Too many thinking caps for Mumbai?
Sachin Tendulkar stood behind the dressing room door in Dubai, shadow-practising strokes he once played in the middle. Out in the centre, Kieron Pollard was trying hard - eventually in vain - to stabilise the Mumbai Indians' middle order against Sunrisers Hyderabad in their final match of the IPL's UAE leg. How sorely Mumbai have missed Tendulkar's calming presence in the XI this year.
But, if we dare ask, is Tendulkar causing a distraction with his presence in the dressing room? The batsman had announced his retirement from the IPL last year, but the franchise appointed him as an icon. In addition to being the franchise's brand ambassador, Tendulkar is also around during the team's training sessions.
Tendulkar, however, is not the only great player on the Mumbai coaching roaster. Anil Kumble is the chief mentor, John Wright is the head coach, Jonty Rhodes is the fielding coach and, recently, Ricky Ponting joined as consultant. The stars are followed by a second line of assistant coaches, which includes former India allrounder Robin Singh.
Little wonder then that a member of another franchise's coaching staff mockingly said that Mumbai's coaching line-up looked better than their playing XI after five straight defeats this season. Is there a possibility this collection of greats in the dressing room, all mighty thinking heads, may also be intimidating and distracting for some of the younger players?
There are three sets of players in the Mumbai squad. The first is a senior one, comprising Zaheer Khan, Harbhajan Singh, Michael Hussey and Lasith Malinga. The second is made up of slightly more experienced hands, like Rohit Sharma, Pollard and Ambati Rayudu, and then the rookies.
Having played with or against most of the coaching staff, the senior players can easily achieve a level of comfort. But what about a younger player, or even an experienced domestic player like CM Gautam, who may be hesitant about opening up to the senior coaches?
Tendulkar, Kumble and Ponting could detect a fault in a player's technique with half an eyelid open, but they are not around the players for the rest of the year. Even if they try and iron out a technical crease, it may add pressure on the player to make that change quickly.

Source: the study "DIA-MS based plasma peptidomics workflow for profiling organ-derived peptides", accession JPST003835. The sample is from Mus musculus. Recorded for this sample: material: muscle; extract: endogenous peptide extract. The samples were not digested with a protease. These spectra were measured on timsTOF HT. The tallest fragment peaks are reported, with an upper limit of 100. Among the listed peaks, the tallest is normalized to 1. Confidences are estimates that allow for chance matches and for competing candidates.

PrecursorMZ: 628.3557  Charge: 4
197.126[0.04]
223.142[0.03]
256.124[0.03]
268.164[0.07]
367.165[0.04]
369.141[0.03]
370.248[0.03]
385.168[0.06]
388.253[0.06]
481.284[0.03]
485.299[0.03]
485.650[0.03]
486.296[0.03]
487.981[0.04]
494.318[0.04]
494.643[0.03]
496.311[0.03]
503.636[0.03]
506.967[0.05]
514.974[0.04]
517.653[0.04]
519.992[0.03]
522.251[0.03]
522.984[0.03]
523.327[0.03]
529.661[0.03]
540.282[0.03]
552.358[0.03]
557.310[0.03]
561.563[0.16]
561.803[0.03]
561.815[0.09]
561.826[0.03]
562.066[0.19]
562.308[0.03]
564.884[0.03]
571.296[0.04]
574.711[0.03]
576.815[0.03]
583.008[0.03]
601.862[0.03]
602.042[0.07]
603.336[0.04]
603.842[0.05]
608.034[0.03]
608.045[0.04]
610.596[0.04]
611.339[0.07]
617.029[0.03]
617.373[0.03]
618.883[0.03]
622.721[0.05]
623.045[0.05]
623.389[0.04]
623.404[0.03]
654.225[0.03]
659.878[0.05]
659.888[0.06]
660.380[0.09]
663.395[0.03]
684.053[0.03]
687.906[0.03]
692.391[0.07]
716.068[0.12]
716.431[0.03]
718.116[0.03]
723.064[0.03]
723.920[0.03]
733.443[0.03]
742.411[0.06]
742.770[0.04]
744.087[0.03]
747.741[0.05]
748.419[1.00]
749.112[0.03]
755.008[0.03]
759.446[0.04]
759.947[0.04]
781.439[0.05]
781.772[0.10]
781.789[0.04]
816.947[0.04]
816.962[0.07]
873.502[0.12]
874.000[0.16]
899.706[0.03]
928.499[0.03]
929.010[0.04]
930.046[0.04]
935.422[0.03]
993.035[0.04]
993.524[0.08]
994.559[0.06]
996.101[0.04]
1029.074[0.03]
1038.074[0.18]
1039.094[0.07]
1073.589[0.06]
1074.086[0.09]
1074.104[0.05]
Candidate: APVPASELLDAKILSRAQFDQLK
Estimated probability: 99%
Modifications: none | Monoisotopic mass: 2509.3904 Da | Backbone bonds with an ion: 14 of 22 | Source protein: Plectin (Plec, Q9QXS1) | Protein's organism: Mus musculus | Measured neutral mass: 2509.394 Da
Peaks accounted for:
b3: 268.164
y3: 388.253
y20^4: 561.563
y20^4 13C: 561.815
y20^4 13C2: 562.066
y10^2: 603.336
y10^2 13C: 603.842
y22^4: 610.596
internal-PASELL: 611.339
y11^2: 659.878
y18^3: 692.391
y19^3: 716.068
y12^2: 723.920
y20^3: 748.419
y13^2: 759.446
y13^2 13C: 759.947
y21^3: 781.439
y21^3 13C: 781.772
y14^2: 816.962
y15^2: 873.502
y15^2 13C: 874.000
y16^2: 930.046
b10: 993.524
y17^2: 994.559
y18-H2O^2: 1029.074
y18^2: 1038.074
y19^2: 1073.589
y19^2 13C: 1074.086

In a dynamic format like T20, the most crucial man is the captain. Coaches and consultants can help with all kinds of preparations off the field, but on the ground, it is Rohit's responsibility to make quick, calculated decisions. However, with so many heads outside and so many seniors in the squad, does Rohit really have the space to grow and express his leadership?
Mumbai often seem to be the Real Madrid of T20 club cricket: the franchise has always shown a tendency to associate with big names. The franchise might defend itself, saying it won the IPL and the Champions League T20 titles with these men around. But the big difference between then and now is that Tendulkar and Ponting were in those teams as players, as were Glenn Maxwell and Mitchell Johnson, who are no longer with the franchise.
Good teams invest in and persist with talent. Mumbai missed the mark by releasing Maxwell and Johnson. That miscalculation may already have cost the defending champions a play-off berth.
'Keep it simple' is the mantra of a successful team and there is no better example of that than Chennai Super Kings over the last six years. Kings XI Punjab are doing the same this season. For Mumbai, a balanced squad rather than a galaxy of former stars on the coaching staff would serve them better in the future.
Nagraj Gollapudi is an assistant editor at ESPNcricinfo